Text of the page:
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Durga Puja and Hindus in Bangladesh - Part -II

Durga Puja and Hindus in Bangladesh - Part -II

By Rabindranath Trivedi

Part -II

Leaders of World Hindu Federation (Bangladesh Chapter), Bangladesh Hindu Bouddha Christian Oikya Parishad, Bangladesh Puja Udjapon Parishad, Mahanagar Sarbojoneen Puja Committee, Bangladesh Jatiya Hindu Parishad and Bangladesh Christian Association yesterday alleged that idols of the Goddess Durga had been desecrated at various places in the country including Faridpur, Khulna and Satkhira. They urged all to keep vigilance to maintain communal harmony during the five-day-long festivities. They also urged the government to step up security measures and ensure peaceful observation of the occasion.Goddess DurgaGoddess Durga

Different political, social and cultural organizations felicitated Hindus on the eve of the biggest festival. The organizations also condemned the attacks on mandaps and desecration of Durga idols across the country. It may be recalled pre-1/11 days when
BNP-led 4-party alliance government was beating the drum that Bangladesh is 'a land of great communal harmony in 2005'

Our question was then, why 'this peaceful coexistence' did not happen in the last three years since 2001?

The 2006 Religious Freedom Report comments “Religion exerts a powerful influence on politics, and the Government was sensitive to the Muslim consciousness of its political allies [the Jamaat-e-Islami and Islami Okiyya Jote political parties] and the majority of its citizens.”According to the report, ”The Government took steps to promote interfaith understanding. For example, government leaders issued statements on the eve of religious holidays calling for peace and warned that action would be taken against those attempting to disrupt the celebrations. Through additional security deployments and public statements, the Government promoted the peaceful celebration of Christian and Hindu festivals, including Durga Puja, Christmas, and Easter.”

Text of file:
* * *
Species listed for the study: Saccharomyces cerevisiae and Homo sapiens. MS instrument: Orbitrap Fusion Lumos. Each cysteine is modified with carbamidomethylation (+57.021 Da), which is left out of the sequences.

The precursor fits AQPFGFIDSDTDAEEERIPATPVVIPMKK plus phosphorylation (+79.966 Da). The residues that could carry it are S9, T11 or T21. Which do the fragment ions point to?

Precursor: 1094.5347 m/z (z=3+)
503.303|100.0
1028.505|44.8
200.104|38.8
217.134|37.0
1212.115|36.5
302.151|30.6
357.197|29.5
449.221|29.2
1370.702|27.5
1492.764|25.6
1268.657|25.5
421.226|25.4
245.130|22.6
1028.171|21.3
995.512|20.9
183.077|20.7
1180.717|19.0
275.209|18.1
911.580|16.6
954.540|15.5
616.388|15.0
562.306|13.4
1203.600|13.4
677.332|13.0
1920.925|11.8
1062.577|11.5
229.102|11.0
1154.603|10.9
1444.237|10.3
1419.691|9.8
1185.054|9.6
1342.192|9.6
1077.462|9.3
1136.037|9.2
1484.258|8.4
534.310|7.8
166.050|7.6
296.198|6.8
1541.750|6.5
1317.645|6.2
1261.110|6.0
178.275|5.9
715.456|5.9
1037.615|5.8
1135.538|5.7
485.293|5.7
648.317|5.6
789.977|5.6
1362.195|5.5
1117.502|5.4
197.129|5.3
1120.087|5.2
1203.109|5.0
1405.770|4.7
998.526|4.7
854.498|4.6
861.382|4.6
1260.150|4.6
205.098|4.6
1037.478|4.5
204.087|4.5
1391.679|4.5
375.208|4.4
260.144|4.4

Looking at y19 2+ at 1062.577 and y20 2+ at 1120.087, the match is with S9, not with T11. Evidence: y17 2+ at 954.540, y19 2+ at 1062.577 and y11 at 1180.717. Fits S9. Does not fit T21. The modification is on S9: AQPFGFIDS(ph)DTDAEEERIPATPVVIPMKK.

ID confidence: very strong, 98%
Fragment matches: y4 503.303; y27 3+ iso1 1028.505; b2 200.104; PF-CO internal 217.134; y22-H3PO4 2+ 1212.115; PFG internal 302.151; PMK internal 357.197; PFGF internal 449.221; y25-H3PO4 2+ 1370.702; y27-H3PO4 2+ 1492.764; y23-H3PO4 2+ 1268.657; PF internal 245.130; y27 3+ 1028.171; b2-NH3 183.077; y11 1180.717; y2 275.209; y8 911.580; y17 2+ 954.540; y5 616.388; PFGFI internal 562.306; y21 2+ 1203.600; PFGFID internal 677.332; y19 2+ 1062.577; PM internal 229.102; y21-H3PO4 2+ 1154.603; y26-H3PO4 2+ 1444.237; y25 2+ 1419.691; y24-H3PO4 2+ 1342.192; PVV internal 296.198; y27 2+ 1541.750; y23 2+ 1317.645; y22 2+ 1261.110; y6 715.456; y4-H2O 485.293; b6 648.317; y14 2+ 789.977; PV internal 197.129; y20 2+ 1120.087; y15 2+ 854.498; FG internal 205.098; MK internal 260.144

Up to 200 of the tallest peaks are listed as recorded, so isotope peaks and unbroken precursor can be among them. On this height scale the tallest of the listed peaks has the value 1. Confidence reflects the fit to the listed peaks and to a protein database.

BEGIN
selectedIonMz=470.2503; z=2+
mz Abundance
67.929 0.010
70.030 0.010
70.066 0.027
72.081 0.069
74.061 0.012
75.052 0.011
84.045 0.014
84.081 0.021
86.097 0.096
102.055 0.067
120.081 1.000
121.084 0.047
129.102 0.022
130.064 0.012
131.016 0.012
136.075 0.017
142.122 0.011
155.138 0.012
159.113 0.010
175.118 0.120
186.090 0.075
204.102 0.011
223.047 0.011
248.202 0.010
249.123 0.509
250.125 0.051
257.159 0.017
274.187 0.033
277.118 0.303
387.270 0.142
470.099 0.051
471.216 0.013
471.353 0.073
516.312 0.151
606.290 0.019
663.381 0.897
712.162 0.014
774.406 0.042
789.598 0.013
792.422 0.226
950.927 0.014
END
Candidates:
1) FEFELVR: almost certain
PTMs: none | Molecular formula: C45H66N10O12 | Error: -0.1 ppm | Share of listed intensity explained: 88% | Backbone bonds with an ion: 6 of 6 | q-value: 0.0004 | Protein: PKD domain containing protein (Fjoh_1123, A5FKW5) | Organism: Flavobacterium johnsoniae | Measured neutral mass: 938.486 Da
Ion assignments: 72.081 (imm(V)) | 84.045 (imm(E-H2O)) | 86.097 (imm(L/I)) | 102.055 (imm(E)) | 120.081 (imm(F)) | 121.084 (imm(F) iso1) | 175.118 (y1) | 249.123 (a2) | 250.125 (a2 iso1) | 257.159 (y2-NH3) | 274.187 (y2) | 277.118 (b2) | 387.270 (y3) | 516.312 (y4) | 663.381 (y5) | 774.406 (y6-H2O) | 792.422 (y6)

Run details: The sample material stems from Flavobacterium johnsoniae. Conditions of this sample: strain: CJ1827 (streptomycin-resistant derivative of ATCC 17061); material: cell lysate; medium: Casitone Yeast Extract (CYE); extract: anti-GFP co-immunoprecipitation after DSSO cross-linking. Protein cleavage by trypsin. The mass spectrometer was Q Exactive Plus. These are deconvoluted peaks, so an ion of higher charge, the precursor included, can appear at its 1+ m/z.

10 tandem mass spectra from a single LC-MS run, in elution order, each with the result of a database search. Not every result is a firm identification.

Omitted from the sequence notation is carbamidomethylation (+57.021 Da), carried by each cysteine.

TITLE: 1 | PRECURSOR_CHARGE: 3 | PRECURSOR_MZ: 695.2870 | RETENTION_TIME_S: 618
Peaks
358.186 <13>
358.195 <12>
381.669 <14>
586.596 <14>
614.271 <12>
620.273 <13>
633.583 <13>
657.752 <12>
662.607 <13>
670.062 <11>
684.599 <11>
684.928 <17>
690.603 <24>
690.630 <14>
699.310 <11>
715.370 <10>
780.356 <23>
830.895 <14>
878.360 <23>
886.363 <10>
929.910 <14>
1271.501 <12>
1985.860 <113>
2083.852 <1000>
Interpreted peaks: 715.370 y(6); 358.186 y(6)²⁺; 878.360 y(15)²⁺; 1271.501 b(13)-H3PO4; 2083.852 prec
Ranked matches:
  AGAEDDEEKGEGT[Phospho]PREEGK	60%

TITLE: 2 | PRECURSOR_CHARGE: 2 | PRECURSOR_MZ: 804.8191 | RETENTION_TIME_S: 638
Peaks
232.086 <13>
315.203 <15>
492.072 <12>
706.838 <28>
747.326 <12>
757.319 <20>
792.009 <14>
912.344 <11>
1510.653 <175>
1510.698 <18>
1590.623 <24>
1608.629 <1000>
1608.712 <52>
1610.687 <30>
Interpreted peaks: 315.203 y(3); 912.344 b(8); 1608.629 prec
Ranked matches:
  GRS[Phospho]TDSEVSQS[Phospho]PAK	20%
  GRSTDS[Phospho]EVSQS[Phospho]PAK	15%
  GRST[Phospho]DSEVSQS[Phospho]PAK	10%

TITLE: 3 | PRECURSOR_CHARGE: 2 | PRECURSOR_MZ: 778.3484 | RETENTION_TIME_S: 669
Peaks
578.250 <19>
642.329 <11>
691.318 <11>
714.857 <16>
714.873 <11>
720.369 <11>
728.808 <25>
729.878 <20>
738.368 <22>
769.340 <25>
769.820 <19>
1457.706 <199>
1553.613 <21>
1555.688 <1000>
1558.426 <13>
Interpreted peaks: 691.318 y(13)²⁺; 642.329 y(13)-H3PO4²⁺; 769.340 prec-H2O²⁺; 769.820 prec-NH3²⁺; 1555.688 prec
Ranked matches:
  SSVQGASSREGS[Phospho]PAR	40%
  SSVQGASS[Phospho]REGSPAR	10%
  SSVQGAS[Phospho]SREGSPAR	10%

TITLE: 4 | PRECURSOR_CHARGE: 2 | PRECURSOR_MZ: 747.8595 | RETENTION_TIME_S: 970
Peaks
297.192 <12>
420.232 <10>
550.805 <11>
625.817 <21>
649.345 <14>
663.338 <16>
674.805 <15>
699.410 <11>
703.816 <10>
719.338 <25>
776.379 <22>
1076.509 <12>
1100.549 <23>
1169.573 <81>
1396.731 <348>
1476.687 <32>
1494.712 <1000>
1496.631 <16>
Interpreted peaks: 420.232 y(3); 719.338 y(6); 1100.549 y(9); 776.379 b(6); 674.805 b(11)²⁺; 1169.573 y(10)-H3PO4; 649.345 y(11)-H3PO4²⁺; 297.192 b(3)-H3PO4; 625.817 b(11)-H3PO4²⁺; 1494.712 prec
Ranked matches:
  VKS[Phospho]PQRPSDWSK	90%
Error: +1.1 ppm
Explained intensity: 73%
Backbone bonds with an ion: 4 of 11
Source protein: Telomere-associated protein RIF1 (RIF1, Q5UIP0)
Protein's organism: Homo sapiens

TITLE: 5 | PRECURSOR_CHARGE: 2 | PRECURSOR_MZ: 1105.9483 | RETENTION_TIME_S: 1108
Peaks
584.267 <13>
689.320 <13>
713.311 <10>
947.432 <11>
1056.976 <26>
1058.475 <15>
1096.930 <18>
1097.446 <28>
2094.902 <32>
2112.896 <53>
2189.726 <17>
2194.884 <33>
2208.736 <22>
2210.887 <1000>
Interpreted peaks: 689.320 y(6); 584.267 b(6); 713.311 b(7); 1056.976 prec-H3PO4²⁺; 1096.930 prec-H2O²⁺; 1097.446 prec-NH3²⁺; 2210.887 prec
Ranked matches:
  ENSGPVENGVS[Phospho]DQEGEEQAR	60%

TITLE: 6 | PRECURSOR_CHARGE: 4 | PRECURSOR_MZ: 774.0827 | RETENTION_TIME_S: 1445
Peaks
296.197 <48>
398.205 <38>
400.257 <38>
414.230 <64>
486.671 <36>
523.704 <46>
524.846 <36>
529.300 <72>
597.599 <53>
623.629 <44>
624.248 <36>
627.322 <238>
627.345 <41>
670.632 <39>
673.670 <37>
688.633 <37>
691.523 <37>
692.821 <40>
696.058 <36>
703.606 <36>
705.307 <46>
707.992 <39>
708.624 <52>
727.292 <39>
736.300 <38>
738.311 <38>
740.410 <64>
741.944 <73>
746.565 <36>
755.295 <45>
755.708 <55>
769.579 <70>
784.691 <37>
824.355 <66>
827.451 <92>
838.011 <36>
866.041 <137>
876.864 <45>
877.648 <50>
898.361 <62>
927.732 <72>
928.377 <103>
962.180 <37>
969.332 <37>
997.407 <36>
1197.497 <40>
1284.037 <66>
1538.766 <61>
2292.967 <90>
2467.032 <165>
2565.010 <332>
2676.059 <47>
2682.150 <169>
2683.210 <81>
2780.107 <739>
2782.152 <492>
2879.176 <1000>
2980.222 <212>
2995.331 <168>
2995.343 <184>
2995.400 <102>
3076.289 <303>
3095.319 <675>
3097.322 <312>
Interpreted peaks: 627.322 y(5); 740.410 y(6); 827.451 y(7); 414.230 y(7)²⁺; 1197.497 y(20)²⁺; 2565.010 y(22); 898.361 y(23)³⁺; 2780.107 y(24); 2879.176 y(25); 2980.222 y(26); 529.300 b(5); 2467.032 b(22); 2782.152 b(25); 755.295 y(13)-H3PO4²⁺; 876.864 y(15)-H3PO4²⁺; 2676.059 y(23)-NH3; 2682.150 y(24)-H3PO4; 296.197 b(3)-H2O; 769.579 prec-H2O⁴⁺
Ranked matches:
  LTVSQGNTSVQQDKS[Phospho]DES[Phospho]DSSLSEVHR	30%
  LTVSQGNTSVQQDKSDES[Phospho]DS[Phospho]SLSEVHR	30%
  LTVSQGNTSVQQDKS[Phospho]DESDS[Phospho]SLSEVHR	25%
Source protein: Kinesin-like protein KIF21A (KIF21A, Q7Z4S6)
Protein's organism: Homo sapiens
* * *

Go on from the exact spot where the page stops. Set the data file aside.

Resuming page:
An article in The Guardian (UK) of 21 July 2003 stated, inter alia:

“Evidence is emerging that the oppression of minorities is becoming systematic. Bangladesh, which is 85 per cent Muslim but has a long tradition of tolerance to religious minorities, is, say local organisations, being pushed towards fundamentalism by the Jamaat-e-Islami, which is growing rapidly in rural areas with the deepest poverty and runs two key ministries.”

“‘This is like a silent revolution. We are returning to the dark ages’, a leading lawyer said, asking not to be named …’I think the backdrop is being created for the introduction of strict sharia laws. You see extremist rightwing fundamentalists infiltrating every professional area, in the appointment of the judiciary, the law, medicine and in education. They are capturing key positions in government, the universities and institutions’.”

“Thousands of Bangladeshis are thought to have crossed the border to India in the past two years. It is impossible to verify numbers because New Delhi will not release records, but Dhaka’s statistics show the Muslim majority increasing dramatically and the Hindu, Buddhist, Christian and other minorities declining.”